“What Makes A Brick Happy Part 2″ – Good News for the Garver Feed Mill
Posted by eastsidehistorymadison on July 26, 2013
Results of a study of the conditions of the Garver Feed Mill were presented to the public Thursday night, July 26 by Facility Engineering, Inc. and representatives from Vogel Construction. The study was commissioned by the City of Madison last fall.
The two hour presentation covered details regarding the high-tech laser scanning techniques and other aspects of the engineering survey.
The purpose of the survey was to discover what, if any, of the building could be stabilized against further deterioration. The study finds that
All stabilization issues are solvable!
The price tag estimated for the stabilization of the 49,750 sq ft. building, consisting of 10 separate interior spaces was estimated at just north of 4.5 million dollars. A 224-page report describing the structure’s condition and findings regarding its repair is available on the City of Madison website here.
The most serious issue facing the building is the instability of a section of the north-facing wall that encloses the only intentionally unroofed section of the building. At 30′ high, perforated with windows, and unsupported by buttresses or cross-members, this wall is one severe windstorm away from falling down.
The unroofed area once formed the base for a “pelletizer” that was part of the feed mill’s operation, shown below (photo circa 1990).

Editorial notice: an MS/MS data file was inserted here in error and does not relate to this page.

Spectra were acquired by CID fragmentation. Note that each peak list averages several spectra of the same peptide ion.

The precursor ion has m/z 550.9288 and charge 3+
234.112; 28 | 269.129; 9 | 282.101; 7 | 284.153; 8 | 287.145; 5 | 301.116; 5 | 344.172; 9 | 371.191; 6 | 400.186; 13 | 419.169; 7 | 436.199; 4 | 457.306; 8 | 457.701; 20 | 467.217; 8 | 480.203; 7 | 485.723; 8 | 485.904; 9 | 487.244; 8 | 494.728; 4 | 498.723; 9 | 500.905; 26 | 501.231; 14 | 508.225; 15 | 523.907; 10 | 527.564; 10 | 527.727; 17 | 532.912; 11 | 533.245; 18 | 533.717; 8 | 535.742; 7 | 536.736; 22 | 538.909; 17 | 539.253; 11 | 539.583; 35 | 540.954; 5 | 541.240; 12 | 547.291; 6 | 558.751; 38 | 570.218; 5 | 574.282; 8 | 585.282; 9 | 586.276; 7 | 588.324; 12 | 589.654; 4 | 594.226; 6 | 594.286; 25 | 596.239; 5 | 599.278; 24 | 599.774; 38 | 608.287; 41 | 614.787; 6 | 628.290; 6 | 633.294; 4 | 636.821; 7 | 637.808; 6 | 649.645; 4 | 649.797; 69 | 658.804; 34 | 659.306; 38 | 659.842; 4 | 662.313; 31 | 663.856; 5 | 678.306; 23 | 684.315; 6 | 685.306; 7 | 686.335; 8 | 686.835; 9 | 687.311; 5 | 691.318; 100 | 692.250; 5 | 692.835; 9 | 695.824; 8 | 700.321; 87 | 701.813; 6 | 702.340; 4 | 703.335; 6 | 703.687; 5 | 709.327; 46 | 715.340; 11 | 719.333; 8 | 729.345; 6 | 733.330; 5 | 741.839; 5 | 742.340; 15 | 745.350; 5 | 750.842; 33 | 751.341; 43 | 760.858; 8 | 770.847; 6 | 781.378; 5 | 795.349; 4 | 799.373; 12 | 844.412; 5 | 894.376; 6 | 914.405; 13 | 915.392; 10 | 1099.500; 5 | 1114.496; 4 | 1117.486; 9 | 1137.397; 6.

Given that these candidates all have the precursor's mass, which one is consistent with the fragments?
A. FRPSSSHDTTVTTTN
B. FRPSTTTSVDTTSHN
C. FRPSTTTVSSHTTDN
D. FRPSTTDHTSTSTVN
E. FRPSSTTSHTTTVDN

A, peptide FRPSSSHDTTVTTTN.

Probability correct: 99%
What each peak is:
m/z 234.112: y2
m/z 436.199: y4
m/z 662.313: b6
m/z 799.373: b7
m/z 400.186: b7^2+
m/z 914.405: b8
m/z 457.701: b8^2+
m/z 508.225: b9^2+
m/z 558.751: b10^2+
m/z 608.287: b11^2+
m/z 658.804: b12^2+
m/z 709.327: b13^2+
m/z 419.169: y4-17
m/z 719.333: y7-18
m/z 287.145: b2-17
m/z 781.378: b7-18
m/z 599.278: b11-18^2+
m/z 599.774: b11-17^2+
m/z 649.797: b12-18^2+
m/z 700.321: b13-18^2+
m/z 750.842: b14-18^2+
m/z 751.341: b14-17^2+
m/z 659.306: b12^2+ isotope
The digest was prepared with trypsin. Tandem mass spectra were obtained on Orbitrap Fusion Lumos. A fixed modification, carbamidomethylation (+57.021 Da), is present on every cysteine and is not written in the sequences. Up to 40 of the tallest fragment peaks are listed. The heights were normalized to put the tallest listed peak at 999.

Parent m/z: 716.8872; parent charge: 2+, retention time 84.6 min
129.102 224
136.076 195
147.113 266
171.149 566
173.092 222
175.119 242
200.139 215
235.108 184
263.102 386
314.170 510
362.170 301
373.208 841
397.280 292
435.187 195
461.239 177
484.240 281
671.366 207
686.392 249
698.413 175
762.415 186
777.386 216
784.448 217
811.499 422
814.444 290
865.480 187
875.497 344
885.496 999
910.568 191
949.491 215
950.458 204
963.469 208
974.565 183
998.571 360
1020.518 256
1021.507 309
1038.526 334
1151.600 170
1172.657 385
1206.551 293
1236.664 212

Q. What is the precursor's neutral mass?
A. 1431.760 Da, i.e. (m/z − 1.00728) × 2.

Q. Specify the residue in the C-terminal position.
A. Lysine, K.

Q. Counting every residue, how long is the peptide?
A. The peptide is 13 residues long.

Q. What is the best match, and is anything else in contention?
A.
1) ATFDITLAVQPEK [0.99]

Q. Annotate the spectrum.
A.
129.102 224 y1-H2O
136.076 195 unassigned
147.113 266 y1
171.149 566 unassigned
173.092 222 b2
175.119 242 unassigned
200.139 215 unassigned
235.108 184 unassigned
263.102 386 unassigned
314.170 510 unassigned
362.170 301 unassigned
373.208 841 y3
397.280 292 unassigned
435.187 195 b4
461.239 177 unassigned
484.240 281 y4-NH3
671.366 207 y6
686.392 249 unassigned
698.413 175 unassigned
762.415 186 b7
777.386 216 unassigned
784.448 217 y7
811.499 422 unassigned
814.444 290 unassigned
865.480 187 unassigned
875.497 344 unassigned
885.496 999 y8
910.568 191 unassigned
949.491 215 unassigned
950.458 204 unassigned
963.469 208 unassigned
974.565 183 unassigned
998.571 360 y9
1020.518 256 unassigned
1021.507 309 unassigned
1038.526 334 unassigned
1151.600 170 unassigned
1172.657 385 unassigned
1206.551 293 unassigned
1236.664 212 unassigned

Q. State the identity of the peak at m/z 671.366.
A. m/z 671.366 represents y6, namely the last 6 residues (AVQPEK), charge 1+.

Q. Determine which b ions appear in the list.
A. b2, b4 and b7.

It was removed in in 1997 when Olbrich Botanical Society purchased the property, which was subsequently transferred to the City, with certain deed restrictions. DNR Stewardship Funds were used for both the City and OBS purchases, so DNR permission is required for any sale, transfer or conversion to non-park uses, which affects current opportunities for adaptive reuse after stabilization is completed.
The worst fear of preservationists and East Siders is that some unfortunate person will die in the building–which presents many dangers in its current state, from deep pits (probably used to store molasses during the feed mill’s operation) to cement roofs that could shed dangerous spalls at any moment. A death or severe injury would likely create a sentiment that it is too risky to leave the building standing while waiting for the money and will to stabilize or re-develop the building to materialize.
Questions from attendees included:
Q. Is it practical to consider keeping the building–is it too far gone?
A. The spokesman for Vogel Brothers Construction, the firm that did the renovation of the Goodman Community Center, and recently finished a complete exterior repair of the brickwork of the YWCA building downtown, said “It’s not up to us to say,” but confirmed their passionate belief that it could, indeed, be stabilized and adapted to new uses.
Q. Will it be useable once stabilized?
A. In the most fundamental sense, yes. The building will include minimal electrical for safety, but no other utility service. Any use would need to be consistent with current zoning.
Q. What is Olbrich Botanical Society thinking concerning their use of the building?
A. Roberta Sladky, OBS Executive Director, was attending and offered to answer. Citing the lack of safe access across the railroad tracks, she said that Olbrich’s “back of house” needs could be satisfied by use of part of the building, but costs need to be assessed. Until this report became available, Olbrich had nothing to base an evaluation on.
Curiously, no one representing Madison City Parks Department, which owns the land on which the building sits, attended the meeting.